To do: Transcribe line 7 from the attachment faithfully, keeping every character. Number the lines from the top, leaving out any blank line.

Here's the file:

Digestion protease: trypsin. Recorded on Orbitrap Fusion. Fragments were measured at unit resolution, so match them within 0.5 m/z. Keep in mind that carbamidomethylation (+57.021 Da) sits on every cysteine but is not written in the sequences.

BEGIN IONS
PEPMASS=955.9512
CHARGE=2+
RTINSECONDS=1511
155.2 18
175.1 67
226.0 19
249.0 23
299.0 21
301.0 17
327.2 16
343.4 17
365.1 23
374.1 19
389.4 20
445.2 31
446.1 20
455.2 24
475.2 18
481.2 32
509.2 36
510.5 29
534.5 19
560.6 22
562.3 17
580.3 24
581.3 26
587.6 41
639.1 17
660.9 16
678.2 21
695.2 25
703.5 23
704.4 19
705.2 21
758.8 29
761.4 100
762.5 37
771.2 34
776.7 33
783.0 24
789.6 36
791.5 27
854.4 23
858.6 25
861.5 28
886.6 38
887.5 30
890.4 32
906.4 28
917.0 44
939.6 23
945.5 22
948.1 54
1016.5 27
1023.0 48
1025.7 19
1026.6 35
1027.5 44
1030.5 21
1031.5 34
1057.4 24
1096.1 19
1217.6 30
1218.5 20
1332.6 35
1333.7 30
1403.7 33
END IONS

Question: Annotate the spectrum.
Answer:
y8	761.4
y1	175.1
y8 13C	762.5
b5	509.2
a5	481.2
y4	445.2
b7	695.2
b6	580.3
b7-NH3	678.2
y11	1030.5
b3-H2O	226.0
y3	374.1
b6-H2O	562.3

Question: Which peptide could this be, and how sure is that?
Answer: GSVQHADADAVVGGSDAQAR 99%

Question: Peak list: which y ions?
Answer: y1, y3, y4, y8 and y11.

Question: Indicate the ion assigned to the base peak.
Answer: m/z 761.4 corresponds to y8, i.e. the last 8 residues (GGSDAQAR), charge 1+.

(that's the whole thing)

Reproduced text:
175.1 67